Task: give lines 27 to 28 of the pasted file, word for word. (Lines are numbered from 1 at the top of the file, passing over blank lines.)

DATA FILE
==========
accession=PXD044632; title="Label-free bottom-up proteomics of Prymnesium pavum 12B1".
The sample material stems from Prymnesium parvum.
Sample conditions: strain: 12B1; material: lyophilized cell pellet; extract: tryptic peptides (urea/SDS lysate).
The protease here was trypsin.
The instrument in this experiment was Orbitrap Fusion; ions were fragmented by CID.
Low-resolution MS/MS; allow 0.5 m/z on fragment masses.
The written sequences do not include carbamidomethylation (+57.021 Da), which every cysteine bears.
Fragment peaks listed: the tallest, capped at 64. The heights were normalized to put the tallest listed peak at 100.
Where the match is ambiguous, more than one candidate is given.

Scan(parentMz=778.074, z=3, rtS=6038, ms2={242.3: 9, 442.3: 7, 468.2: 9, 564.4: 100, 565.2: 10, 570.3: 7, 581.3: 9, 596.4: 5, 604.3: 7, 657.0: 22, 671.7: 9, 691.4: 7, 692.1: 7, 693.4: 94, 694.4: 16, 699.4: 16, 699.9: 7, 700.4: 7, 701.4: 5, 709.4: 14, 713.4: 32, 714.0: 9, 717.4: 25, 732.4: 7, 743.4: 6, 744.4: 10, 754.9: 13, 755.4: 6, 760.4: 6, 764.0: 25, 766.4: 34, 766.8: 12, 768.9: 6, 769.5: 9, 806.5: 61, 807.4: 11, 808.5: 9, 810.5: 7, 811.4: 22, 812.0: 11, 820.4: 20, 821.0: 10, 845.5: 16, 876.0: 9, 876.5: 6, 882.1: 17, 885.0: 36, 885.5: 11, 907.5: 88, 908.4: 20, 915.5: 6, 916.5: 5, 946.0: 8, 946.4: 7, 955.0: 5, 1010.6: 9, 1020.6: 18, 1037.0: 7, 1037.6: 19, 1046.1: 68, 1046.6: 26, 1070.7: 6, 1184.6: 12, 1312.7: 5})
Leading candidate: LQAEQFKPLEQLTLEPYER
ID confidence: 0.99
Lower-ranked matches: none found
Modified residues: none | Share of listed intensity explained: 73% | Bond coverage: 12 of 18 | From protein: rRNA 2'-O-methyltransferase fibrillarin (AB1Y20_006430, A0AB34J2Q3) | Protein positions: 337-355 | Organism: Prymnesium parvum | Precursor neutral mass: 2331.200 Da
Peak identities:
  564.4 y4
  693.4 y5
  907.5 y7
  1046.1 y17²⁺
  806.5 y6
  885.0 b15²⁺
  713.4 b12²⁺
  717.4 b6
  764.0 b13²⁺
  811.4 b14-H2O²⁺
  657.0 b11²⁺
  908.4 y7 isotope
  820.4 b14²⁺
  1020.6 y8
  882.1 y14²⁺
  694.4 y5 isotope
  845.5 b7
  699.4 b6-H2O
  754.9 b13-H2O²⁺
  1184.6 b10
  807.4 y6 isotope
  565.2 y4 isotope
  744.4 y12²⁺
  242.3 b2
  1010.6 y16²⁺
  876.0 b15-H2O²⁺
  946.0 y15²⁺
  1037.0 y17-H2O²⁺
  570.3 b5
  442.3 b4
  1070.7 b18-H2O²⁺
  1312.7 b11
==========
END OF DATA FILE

  908.4 y7 isotope
  820.4 b14²⁺